When faced with something terrifying, some people run for cover.  They bury themselves in a favorite pastime to the exclusion of everything else.  They go out of their way to avoid dealing with the problem that frightens them, even going so far as to refuse to admit that there is anything wrong.  Some try to medicate the fear away through misuse of drugs or alcohol.  Others, however, put up a fight.  They might aggressively lash out at anyone they see as a threat.  Or they might simmer with rage, plotting and planning for a moment when the tables can be turned, even if it means breaking the law to find relief.  But frightening situations don’t go away just because you ignore them.  And fighting back out of fear-induced anger only makes things a bigger mess. No matter what you do, fear burdens you with its crushing weight.

Jesus said, Come to me, all you who are weary and burdened, and I will give you rest.  One of the burdens He lifts from us is the burden of fear.  There is no escape from fear until its source has been dealt with or you find a place of perfect safety.  Thankfully, the Son of God provides both.  He has defeated the Prince of Darkness and overcome the power of death; these two enemies are the masters at filling our lives with terror, and our Savior has brought them both to heel.  Our Friend from heaven also gives us security by holding us safe in His mighty arms.  Jesus fed thousands from one boy’s lunch.  Jesus ended a ferocious storm with the words Quiet! Be still! (Mark 4:39)  Jesus made blind people see, lame people walk, and cured illnesses for which no treatment existed.  He can assure that our needs are well and truly met.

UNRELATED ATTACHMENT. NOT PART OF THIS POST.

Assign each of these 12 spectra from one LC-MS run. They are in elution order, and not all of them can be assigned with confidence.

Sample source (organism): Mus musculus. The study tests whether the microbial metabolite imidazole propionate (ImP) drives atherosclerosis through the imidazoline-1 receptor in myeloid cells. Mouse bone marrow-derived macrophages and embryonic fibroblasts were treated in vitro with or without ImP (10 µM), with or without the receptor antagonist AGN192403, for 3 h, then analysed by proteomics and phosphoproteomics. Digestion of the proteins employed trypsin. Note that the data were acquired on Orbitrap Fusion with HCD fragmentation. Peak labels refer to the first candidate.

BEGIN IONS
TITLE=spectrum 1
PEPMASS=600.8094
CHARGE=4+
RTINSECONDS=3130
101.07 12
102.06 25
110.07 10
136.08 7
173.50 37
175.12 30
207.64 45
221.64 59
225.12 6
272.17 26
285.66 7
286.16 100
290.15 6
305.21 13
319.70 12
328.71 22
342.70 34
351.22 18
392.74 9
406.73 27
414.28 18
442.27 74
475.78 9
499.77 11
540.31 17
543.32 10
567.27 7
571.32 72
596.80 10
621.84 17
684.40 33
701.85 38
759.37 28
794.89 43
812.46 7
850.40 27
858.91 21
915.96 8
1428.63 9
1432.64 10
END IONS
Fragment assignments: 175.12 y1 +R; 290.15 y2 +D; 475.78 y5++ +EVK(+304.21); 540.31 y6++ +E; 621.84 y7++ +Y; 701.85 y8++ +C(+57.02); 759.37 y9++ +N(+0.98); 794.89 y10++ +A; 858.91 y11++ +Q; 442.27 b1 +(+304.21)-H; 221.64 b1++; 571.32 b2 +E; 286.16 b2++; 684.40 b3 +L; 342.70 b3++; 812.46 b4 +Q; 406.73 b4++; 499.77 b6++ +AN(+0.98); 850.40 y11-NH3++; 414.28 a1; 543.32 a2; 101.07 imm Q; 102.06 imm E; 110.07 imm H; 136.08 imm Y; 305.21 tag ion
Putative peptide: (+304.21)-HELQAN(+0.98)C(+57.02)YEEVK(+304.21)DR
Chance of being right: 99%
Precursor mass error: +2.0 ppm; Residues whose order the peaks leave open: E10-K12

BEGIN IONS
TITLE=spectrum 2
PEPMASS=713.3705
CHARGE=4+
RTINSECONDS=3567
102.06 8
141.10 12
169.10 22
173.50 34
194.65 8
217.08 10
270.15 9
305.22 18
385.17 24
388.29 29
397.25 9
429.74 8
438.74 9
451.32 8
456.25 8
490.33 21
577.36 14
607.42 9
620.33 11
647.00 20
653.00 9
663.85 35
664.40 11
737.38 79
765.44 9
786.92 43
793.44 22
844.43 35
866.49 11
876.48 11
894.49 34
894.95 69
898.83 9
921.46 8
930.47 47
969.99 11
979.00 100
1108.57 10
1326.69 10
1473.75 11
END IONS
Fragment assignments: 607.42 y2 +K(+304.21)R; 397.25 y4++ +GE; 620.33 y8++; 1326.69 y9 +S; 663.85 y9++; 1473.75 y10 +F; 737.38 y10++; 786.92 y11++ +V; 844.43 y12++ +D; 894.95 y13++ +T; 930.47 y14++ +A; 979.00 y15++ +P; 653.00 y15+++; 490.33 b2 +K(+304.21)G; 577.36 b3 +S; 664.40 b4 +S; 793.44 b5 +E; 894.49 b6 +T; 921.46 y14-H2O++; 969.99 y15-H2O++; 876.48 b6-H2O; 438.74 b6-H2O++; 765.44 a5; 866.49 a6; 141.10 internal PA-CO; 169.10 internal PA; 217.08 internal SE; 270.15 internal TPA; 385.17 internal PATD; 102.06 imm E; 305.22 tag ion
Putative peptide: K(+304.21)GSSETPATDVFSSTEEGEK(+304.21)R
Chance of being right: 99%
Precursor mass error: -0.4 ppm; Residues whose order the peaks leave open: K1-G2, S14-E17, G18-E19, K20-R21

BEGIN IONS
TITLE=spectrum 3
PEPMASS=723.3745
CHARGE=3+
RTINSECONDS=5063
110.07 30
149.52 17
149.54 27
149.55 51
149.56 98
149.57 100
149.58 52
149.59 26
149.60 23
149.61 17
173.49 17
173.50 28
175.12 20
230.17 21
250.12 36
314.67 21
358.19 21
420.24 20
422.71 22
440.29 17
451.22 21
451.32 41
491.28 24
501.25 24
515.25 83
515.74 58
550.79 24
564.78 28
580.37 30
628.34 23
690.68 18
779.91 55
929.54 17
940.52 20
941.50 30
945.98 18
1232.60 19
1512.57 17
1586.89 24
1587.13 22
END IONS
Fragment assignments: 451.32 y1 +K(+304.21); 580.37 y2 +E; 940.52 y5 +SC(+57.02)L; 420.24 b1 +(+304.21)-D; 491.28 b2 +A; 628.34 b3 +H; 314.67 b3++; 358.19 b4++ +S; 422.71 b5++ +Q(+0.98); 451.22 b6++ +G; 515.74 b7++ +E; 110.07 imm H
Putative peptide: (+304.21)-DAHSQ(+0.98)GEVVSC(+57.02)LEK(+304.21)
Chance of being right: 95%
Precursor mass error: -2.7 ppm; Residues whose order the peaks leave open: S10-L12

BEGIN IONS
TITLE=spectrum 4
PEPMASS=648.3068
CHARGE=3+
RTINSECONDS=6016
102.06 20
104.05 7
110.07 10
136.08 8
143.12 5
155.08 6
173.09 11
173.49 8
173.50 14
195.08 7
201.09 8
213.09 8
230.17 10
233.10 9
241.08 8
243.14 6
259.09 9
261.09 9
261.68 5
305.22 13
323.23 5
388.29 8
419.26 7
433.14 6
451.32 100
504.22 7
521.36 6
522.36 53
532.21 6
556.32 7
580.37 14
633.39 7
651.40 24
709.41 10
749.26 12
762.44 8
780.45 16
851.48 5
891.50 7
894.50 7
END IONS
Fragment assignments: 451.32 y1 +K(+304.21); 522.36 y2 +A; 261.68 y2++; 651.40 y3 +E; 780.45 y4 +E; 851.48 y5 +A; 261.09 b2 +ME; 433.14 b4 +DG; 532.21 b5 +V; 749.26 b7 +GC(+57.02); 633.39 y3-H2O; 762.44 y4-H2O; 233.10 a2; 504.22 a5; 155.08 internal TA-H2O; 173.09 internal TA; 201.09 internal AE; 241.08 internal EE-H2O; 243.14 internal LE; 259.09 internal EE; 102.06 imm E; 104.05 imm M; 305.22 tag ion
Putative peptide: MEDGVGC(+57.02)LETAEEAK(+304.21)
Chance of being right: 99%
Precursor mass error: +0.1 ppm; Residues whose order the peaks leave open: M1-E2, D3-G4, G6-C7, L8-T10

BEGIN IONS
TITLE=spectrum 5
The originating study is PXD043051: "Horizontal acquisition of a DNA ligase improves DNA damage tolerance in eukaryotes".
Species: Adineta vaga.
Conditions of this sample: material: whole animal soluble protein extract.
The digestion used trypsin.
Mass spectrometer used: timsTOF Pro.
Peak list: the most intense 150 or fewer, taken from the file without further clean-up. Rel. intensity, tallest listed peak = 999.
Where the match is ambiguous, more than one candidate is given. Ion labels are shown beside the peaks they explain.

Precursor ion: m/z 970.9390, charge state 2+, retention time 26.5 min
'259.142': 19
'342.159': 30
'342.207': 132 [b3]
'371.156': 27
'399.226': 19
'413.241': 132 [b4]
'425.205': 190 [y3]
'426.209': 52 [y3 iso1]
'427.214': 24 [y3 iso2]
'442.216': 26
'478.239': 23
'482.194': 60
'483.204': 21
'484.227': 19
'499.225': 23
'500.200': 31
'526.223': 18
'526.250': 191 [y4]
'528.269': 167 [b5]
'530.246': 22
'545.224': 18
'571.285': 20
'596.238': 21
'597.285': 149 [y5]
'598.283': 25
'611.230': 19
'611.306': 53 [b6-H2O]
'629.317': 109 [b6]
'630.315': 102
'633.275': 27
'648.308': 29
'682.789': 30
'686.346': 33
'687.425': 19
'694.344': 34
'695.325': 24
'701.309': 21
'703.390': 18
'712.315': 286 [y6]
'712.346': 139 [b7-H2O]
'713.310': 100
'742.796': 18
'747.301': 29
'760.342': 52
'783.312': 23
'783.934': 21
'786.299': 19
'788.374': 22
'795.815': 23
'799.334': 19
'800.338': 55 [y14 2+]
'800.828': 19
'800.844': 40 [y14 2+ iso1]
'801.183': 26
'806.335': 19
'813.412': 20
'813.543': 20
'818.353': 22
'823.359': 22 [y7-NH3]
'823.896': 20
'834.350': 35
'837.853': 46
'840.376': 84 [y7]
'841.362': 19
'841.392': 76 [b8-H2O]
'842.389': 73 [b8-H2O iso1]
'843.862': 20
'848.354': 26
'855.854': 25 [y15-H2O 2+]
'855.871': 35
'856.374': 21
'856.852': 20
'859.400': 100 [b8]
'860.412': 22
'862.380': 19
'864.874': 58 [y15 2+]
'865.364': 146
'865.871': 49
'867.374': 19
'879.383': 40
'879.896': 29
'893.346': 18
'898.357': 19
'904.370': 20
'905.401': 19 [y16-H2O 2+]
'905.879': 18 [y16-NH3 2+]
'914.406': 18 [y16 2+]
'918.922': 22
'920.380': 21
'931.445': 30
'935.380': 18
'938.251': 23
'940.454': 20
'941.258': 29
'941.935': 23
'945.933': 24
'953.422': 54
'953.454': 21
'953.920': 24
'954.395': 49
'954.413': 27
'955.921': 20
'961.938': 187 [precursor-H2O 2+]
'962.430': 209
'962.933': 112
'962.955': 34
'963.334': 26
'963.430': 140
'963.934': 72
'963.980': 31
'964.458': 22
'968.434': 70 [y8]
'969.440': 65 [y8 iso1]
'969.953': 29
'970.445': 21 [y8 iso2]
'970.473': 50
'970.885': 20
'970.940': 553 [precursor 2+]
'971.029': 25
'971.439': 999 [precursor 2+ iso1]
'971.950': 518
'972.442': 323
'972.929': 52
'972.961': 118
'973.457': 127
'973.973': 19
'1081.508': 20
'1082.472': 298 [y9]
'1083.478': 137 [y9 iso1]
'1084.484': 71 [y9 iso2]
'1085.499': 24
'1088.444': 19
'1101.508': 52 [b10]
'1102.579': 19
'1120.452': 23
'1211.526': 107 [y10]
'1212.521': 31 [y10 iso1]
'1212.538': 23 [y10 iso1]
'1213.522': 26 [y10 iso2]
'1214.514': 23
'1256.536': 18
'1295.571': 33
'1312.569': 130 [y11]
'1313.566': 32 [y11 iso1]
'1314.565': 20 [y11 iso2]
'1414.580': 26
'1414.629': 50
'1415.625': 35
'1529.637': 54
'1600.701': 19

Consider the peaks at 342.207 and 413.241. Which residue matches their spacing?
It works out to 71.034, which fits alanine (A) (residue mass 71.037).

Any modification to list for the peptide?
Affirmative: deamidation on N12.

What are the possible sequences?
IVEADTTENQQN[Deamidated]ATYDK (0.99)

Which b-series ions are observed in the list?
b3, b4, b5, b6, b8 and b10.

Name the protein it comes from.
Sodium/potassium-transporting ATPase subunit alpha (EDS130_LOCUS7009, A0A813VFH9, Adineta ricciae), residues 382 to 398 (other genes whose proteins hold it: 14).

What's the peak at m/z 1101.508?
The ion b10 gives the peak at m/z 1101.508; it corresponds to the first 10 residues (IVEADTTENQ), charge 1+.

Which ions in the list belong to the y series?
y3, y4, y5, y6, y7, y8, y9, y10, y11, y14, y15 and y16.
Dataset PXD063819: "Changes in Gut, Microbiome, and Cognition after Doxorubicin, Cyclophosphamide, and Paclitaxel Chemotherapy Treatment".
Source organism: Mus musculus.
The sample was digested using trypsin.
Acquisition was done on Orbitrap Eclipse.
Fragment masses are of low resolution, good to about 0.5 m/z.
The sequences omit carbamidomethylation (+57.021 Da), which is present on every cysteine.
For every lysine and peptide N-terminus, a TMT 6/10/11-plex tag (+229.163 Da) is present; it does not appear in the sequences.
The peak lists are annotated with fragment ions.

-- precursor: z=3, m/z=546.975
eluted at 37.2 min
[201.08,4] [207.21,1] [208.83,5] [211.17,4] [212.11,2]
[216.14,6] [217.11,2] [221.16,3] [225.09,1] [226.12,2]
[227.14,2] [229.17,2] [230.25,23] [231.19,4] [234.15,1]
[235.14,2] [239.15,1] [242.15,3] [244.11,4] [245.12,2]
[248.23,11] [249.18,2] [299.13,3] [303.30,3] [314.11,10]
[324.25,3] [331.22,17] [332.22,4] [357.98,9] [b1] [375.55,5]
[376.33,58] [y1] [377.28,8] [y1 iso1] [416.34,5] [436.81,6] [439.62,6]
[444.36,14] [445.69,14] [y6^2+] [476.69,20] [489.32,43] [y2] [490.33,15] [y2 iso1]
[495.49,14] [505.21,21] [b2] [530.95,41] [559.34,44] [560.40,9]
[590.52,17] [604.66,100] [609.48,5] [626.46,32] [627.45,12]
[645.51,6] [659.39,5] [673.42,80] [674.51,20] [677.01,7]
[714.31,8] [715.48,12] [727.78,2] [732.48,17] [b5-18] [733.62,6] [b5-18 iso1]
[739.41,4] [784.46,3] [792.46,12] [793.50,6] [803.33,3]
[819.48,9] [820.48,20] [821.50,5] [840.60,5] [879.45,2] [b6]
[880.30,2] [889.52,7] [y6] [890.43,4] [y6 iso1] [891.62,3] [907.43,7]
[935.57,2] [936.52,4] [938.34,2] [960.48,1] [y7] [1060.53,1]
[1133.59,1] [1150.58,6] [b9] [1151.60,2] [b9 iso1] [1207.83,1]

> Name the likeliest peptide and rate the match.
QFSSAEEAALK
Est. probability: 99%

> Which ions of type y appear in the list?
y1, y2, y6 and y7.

You don’t have to be burdened with fear.  Christ wants you to be confident of His mighty power and loving care.  He can give your nervous heart the peaceful rest it hungers for.

Tuesday, November 13, 2012

The burden of guilt

Come to me, all you who are weary and burdened, and I will give you rest (Matthew 11:28).

At one time or another, everyone is burdened with guilt.  You said you would be there to see your child compete at school, but you let your work keep you away.  You promised to faithfully love your spouse for the rest of your lives, but you got tangled up in an affair.  You promised yourself that you would change—keep your temper under strict control, lose weight, stop blowing money on foolish things—but despite your good intentions, old habits have refused to die.  You feel like a failure, unworthy of respect.  You feel like a heel for bringing pain and disappointment to those you care about.  You feel weak and powerless, a victim of your own inadequacies. You are burdened with guilt.